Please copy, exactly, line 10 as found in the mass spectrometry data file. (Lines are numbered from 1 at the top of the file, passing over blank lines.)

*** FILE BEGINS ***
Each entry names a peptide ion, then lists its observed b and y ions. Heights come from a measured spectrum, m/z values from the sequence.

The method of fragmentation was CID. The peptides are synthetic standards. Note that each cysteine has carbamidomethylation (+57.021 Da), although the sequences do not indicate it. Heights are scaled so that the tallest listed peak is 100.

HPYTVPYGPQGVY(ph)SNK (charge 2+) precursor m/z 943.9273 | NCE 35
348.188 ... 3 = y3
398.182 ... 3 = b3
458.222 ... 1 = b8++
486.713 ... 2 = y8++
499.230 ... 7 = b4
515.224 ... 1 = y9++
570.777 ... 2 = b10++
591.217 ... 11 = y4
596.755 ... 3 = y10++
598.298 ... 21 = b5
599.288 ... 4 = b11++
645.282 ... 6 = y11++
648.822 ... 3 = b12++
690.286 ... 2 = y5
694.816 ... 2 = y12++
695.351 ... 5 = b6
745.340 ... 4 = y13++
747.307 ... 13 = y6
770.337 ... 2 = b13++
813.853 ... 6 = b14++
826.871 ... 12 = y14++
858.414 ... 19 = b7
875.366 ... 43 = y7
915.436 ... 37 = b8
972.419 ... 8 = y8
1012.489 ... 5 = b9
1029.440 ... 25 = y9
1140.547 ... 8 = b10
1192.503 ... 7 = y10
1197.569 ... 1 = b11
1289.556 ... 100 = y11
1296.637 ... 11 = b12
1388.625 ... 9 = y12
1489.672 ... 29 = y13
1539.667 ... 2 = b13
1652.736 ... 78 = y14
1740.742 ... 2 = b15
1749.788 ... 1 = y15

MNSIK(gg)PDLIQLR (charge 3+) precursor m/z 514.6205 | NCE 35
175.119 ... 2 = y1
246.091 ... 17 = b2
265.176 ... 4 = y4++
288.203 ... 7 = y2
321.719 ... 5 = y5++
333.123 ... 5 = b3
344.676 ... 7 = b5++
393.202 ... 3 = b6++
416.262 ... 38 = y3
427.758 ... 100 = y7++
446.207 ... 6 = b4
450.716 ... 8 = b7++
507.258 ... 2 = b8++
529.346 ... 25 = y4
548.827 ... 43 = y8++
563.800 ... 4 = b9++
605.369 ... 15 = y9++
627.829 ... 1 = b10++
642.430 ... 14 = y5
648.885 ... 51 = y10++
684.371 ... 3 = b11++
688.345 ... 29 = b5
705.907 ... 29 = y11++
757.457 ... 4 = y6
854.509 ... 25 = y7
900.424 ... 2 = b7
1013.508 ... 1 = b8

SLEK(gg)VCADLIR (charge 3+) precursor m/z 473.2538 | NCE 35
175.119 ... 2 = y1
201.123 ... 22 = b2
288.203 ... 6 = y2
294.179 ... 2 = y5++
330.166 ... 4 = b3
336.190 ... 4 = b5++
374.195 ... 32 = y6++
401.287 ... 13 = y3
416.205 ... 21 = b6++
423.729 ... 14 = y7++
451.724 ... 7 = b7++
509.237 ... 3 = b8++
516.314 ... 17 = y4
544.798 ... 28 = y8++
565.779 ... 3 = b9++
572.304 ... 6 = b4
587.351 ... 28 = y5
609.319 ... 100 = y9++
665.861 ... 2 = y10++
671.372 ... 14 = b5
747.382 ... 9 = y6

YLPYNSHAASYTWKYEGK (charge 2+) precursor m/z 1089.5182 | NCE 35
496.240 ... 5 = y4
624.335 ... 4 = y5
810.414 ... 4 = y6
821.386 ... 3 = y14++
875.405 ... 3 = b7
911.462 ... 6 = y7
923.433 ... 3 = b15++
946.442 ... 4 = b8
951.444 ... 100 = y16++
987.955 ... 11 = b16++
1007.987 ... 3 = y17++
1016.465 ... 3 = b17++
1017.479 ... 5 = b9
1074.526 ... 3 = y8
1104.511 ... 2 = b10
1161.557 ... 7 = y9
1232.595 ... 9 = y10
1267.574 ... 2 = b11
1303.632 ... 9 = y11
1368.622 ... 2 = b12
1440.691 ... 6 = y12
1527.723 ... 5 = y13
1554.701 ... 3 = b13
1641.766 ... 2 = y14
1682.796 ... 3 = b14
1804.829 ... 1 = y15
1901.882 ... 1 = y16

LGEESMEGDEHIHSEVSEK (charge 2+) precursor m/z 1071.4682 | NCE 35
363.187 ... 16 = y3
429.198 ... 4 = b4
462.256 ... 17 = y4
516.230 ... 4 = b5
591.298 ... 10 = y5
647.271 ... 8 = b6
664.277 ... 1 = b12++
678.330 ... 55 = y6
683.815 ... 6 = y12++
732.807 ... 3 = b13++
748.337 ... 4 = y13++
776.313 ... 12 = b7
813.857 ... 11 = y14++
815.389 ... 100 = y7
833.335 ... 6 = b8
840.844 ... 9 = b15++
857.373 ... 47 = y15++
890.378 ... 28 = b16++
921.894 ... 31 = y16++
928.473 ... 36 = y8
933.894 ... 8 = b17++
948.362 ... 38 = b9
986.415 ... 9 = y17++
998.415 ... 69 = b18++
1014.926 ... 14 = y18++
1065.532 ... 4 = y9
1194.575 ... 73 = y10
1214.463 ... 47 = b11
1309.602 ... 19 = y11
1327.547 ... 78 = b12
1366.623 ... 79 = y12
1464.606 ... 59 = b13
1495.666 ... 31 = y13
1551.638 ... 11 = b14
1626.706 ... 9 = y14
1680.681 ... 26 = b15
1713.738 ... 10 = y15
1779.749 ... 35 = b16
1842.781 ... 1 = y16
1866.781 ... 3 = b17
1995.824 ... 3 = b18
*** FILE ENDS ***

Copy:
570.777 ... 2 = b10++